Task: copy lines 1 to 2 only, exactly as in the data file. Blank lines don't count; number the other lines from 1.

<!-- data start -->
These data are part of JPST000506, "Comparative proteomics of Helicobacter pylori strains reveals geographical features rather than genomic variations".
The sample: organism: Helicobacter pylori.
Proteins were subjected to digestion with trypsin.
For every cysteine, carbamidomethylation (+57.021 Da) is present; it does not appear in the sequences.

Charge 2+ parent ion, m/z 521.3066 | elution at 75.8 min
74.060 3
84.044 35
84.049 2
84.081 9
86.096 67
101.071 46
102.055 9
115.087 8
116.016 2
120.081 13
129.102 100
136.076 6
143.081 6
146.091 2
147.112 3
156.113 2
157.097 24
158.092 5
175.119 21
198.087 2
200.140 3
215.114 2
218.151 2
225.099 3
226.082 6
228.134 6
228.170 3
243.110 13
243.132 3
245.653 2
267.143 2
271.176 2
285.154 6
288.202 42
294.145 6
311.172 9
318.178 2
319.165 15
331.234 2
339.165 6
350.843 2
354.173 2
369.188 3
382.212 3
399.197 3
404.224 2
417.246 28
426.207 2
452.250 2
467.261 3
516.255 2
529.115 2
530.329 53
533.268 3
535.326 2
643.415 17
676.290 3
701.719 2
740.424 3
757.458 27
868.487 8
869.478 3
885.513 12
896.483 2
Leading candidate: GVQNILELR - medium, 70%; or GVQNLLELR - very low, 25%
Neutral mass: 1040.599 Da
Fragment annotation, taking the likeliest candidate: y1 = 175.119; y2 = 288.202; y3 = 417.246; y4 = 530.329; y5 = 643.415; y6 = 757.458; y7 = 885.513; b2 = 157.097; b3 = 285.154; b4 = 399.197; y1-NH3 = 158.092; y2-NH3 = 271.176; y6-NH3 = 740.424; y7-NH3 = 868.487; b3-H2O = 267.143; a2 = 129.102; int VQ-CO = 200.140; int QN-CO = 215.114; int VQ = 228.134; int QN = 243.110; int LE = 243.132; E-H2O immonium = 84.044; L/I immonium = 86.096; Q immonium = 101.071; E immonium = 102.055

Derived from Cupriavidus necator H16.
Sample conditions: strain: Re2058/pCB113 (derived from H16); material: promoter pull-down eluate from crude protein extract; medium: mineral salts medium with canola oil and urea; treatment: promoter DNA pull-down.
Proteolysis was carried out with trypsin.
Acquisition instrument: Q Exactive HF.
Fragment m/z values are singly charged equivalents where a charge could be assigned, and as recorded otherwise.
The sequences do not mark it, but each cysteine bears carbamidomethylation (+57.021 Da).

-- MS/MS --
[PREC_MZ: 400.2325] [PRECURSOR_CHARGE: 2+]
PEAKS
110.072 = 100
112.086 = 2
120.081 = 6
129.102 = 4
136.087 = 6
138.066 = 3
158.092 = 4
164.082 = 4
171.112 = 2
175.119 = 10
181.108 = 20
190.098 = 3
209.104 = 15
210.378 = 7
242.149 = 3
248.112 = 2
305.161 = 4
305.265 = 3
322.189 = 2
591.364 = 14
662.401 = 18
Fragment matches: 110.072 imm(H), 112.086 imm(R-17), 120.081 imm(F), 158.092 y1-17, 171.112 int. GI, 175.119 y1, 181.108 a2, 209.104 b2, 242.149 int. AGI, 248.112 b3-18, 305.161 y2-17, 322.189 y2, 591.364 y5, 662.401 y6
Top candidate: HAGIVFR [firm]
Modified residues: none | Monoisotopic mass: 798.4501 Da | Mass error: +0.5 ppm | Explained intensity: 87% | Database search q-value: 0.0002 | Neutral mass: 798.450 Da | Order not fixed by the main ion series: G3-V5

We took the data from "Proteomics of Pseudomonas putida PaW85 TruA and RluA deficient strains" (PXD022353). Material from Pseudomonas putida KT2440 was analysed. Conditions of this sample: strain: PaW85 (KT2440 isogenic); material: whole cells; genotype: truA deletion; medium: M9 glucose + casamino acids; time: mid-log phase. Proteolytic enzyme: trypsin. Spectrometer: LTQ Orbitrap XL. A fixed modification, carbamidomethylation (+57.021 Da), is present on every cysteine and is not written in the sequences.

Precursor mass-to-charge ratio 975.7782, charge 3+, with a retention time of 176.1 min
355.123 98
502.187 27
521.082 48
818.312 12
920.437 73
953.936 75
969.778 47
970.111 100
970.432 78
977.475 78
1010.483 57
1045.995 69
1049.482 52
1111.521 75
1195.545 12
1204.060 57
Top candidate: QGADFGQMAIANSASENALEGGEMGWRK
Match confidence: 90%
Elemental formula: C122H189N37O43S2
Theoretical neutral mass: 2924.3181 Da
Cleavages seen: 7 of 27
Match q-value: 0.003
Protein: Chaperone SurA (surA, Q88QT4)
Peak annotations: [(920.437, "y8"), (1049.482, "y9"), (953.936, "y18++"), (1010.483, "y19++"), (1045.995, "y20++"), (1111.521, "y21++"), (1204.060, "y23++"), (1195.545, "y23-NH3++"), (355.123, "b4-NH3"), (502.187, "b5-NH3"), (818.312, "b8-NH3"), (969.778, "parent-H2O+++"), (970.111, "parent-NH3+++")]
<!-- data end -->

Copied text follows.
These data are part of JPST000506, "Comparative proteomics of Helicobacter pylori strains reveals geographical features rather than genomic variations".
The sample: organism: Helicobacter pylori.